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The Necessity of Science

Speaking at the National Academy of Sciences, the President paid due tribute to the wonder, history, and inspiration of science in America.
download .mp4 (407.6 MB) | also available here | read the transcript
Speaking at the National Academy of Sciences, the President paid due tribute to the wonder, history, and inspiration of science in America.  But he also made the connection between science and the news being discussed all across America right now to make clear that science is no afterthought or hobby:
At such a difficult moment, there are those who say we cannot afford to invest in science, that support for research is somehow a luxury at moments defined by necessities.  I fundamentally disagree.  Science is more essential for our prosperity, our security, our health, our environment, and our quality of life than it has ever been before.  (Applause.) 
And if there was ever a day that reminded us of our shared stake in science and research, it's today.  We are closely monitoring the emerging cases of swine flu in the United States. And this is obviously a cause for concern and requires a heightened state of alert.  But it's not a cause for alarm.  The Department of Health and Human Services has declared a public health emergency as a precautionary tool to ensure that we have the resources we need at our disposal to respond quickly and effectively.  And I'm getting regular updates on the situation from the responsible agencies.  And the Department of Health and Human Services as well as the Centers for Disease Control will be offering regular updates to the American people.  And Secretary Napolitano will be offering regular updates to the American people, as well, so that they know what steps are being taken and what steps they may need to take.

But one thing is clear -- our capacity to deal with a public health challenge of this sort rests heavily on the work of our scientific and medical community.  And this is one more example of why we can't allow our nation to fall behind.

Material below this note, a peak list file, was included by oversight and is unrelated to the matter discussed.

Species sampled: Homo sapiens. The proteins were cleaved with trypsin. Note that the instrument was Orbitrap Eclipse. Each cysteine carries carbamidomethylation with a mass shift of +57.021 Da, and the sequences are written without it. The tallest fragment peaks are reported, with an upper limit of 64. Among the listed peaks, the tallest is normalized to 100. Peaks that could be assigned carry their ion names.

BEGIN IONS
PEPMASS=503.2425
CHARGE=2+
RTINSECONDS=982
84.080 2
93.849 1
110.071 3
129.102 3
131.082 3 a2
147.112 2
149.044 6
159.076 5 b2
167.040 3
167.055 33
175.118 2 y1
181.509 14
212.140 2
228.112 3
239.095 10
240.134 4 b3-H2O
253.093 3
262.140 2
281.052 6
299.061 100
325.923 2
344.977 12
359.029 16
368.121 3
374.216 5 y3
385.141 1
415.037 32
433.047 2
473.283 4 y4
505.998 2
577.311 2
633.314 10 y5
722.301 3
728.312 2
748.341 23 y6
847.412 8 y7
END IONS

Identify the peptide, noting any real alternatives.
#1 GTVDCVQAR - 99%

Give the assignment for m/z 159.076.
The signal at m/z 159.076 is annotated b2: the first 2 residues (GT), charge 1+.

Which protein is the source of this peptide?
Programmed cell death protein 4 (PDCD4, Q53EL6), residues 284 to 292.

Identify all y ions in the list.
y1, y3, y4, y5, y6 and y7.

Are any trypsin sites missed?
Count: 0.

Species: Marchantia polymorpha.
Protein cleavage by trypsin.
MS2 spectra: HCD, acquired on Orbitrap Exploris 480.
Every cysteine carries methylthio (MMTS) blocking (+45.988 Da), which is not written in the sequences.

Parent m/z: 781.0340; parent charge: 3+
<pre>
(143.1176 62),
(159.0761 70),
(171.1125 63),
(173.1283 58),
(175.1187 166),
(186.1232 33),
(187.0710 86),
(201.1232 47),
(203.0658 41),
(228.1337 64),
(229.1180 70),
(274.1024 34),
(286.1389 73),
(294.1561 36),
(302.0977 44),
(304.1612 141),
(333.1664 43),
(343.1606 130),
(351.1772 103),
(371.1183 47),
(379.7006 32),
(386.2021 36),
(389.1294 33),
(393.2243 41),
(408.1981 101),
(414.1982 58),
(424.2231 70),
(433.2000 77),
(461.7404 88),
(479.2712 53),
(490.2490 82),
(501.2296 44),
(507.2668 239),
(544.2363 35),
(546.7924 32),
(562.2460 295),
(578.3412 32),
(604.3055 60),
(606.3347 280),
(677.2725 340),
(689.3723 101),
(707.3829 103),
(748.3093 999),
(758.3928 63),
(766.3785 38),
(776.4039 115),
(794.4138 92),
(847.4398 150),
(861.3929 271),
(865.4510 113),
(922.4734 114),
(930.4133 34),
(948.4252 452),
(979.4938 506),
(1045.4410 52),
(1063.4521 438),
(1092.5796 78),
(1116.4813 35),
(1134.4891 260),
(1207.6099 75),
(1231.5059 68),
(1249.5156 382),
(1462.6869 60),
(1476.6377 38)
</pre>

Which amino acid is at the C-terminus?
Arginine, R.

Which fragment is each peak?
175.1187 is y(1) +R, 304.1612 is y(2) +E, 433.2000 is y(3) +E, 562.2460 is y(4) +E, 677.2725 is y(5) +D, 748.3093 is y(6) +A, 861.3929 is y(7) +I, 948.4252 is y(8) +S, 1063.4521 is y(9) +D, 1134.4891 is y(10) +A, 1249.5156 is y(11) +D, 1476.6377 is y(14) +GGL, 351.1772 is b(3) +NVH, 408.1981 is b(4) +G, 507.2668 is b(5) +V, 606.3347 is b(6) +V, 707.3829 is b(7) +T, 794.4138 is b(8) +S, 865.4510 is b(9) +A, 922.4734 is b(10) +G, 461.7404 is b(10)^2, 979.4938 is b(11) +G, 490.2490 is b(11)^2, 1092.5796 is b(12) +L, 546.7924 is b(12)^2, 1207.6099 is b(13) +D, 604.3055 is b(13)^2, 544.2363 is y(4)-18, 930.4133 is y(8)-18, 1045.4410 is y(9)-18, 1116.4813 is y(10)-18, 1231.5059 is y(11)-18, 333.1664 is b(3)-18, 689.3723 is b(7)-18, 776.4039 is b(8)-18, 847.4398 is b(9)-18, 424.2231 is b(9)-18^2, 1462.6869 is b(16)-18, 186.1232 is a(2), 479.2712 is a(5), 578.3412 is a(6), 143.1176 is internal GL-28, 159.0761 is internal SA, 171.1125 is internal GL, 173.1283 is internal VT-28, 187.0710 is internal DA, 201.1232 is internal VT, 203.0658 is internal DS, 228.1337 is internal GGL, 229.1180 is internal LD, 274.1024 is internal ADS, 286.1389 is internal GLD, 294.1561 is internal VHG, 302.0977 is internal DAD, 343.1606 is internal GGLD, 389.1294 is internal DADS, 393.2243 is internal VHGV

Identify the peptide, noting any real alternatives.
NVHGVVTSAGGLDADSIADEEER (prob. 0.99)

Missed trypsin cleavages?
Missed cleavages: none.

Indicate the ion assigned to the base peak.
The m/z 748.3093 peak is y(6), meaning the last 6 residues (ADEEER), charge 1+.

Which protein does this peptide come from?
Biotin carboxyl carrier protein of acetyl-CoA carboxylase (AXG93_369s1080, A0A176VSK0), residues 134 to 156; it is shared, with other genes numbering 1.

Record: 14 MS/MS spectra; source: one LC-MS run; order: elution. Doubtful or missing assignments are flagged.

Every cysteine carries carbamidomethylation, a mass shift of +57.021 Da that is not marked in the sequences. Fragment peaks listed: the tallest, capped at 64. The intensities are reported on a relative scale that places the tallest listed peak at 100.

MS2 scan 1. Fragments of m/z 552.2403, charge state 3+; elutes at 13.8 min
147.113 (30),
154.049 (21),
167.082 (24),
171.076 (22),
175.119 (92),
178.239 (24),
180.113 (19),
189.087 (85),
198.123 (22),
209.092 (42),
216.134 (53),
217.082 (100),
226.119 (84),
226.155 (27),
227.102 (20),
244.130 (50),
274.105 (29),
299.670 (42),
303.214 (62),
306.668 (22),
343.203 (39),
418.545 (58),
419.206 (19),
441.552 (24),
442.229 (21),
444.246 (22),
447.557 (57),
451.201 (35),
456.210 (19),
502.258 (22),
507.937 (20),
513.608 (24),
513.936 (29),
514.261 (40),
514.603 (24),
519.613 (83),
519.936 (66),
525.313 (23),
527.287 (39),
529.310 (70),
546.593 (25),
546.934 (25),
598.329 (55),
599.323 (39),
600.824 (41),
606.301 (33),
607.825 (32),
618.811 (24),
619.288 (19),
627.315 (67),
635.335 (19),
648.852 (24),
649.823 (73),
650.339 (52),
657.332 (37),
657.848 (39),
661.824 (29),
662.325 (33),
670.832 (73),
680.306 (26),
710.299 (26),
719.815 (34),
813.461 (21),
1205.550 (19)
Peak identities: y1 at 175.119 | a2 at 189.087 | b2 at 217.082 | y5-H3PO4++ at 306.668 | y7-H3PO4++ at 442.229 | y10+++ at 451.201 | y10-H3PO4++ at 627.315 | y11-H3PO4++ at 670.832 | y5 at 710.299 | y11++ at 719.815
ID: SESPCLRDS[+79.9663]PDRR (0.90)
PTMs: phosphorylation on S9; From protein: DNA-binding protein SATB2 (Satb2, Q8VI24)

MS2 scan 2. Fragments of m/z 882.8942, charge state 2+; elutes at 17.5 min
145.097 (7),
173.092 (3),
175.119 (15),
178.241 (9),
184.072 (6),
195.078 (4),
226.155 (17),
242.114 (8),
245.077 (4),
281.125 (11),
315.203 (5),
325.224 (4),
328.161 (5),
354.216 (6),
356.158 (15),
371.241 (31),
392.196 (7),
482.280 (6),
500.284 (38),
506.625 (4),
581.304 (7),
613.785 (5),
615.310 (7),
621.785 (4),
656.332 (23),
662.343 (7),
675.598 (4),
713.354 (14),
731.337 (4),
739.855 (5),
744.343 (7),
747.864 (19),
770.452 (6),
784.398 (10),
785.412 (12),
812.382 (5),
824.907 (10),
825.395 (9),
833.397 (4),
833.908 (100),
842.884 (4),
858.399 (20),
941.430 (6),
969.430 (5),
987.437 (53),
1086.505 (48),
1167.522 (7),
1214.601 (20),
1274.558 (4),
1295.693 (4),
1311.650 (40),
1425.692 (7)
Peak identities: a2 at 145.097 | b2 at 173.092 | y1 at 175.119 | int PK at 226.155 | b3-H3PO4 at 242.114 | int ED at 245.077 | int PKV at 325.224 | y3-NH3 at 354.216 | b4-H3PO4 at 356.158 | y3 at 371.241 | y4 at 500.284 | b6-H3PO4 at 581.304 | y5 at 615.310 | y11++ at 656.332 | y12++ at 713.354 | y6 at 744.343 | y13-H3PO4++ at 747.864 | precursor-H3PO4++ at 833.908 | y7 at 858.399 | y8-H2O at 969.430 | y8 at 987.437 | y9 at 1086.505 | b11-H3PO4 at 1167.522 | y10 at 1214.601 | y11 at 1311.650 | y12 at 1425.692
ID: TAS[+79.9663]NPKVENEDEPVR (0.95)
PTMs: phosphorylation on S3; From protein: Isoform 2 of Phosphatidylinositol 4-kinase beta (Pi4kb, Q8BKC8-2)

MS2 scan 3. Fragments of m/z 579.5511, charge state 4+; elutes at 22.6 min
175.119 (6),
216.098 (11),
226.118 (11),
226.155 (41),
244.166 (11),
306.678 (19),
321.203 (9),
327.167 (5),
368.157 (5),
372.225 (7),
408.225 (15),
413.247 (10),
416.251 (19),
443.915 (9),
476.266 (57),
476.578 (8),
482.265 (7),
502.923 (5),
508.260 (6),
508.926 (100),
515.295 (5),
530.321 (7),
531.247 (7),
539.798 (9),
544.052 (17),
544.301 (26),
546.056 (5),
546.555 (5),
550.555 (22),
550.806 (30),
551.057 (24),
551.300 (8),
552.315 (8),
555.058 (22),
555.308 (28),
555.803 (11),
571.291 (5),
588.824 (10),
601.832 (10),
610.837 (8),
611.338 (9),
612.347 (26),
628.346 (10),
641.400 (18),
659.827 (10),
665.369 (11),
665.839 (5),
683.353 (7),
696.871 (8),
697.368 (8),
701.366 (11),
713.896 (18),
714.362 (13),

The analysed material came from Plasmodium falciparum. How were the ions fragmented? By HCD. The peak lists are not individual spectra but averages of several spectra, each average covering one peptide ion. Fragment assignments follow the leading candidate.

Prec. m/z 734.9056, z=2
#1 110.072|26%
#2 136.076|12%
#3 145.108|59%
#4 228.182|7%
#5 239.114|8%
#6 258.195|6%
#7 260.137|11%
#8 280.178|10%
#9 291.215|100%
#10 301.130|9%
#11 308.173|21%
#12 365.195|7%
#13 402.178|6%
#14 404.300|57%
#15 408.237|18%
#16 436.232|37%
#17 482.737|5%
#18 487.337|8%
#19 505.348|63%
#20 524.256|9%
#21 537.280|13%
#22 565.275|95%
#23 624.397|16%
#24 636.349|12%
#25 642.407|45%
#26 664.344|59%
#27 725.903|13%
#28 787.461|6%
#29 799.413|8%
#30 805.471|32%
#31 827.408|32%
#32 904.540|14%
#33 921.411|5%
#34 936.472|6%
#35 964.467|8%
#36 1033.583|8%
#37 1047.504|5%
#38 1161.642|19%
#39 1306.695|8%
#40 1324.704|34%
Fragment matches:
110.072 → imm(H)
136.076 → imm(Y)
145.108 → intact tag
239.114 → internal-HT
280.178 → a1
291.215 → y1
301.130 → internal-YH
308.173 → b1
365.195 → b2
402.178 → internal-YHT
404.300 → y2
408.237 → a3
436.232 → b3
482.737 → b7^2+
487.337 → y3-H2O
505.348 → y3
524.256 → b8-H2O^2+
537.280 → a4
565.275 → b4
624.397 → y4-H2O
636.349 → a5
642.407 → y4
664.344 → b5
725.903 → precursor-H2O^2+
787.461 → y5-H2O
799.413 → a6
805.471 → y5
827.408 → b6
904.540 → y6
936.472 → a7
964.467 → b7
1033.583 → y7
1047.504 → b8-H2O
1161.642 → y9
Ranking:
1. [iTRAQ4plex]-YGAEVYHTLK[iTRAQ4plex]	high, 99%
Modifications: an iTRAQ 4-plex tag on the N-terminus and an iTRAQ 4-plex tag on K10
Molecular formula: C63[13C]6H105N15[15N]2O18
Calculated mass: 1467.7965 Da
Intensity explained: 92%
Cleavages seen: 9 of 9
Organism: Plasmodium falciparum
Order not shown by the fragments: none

Unfortunately, that's exactly what's happened. 
The President gave the all-too-familiar statistics about math and science education, and lamented the politicization of science that has too often stunted American ingenuity. He pledged to address those problems head on:
I believe it is not in our character, the American character, to follow.  It's our character to lead.  And it is time for us to lead once again.  So I'm here today to set this goal:  We will devote more than 3 percent of our GDP to research and development.  We will not just meet, but we will exceed the level achieved at the height of the space race, through policies that invest in basic and applied research, create new incentives for private innovation, promote breakthroughs in energy and medicine, and improve education in math and science.  (Applause.)

This represents the largest commitment to scientific research and innovation in American history. 

Just think what this will allow us to accomplish:  solar cells as cheap as paint; green buildings that produce all the energy they consume; learning software as effective as a personal tutor; prosthetics so advanced that you could play the piano again; an expansion of the frontiers of human knowledge about ourselves and world the around us.  We can do this.
And of course as mentioned earlier, the President also pointed people to OSTP's revamped site where a conversation is ongoing on the President's memo on scientific integrity.  Read much more about the President's commitment to science in the White House fact sheet, and meet the members of his Science and Technology Advisory Council.